“So, like, I didn’t know if you were the kind of counselor I can talk to, or one who only does your schedule.” This is the comment a student made to me this week, after coming in upset and talking with me about serious stressors in her life. This statement exemplifies the many hats school counselors wear and the resulting confusion from sometimes conflicting roles.
Yes, I am that kind of counselor, as we all are. I have a master’s degree in counseling, which is awarded based on knowledge of counseling theories and practice. But, yes, I am the kind of counselor who does schedule planning and adjustments, and more adjustments, and more adjustments. A great deal of our time is spent with these adjustments, based on need and desire. Today, in the 5th week of the semester, a student requested changing one elective to another. And I got to be the kind of counselor who says, “No!” So sometimes I’m the good guy, sometimes the bad. Sometimes this is with the same student, very confusing. Ultimately I am an advocate for my 370+ students. Which many times equals being like their mommy at school. And sometimes mommies have to say “No.” We have to keep the bigger picture in mind, which is not always easy for teenagers, and many adults, to comprehend. We have to be fair. We try to protect the integrity of the classroom, so that teachers can teach, the main reason we are all here.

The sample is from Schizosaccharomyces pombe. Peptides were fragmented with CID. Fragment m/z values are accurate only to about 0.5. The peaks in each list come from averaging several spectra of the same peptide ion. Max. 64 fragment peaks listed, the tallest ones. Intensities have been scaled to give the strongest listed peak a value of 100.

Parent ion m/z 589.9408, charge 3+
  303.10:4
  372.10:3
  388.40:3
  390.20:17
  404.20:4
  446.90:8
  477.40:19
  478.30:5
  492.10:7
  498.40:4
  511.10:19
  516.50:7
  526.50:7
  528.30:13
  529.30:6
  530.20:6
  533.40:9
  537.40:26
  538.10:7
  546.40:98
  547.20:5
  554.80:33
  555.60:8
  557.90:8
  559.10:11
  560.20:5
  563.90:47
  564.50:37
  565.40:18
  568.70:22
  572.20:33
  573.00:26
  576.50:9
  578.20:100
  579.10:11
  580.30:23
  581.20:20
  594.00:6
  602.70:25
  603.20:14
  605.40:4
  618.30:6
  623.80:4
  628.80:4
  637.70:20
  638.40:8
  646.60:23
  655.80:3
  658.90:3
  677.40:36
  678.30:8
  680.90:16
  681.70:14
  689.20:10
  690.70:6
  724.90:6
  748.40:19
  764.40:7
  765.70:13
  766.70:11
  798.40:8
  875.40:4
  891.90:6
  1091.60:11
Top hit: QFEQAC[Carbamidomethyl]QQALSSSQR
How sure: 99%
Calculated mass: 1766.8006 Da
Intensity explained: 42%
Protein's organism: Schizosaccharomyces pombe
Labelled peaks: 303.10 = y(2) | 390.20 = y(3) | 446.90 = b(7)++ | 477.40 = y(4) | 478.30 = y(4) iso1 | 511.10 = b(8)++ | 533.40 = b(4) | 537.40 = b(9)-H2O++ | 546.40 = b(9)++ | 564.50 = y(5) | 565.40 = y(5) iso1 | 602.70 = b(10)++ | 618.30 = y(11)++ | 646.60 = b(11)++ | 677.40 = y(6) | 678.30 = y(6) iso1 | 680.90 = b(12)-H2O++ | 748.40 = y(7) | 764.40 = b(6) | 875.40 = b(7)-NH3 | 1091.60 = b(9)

Being a school counselor is a rewarding career. We share in the extreme highs and lows that our students experience during their teen years. I appreciate being a part of several innovative movements at North that have directly affected my role. Our counselor alignment with students has been adjusted twice since I began 19 years ago. First I was responsible for half of the juniors and half of the seniors, divided by alphabet. After a few years, we decided to expand that division and each have one fourth of all grades, allowing us to stay with the same students for four years. Recently North has moved into our Smaller Learning Community structure. The counselors have been realigned to match with the students in an SLC. So I have all students in the Arts and Humanities SLC. I wanted this assignment very much, since I am passionate about music. However, I was, as we all were, sad about relinquishing responsibility for my current students who did not move to my SLC. But I know they are in excellent hands with the other counselors. And best of all, I have met some really great students that I would not have had the privilege to know!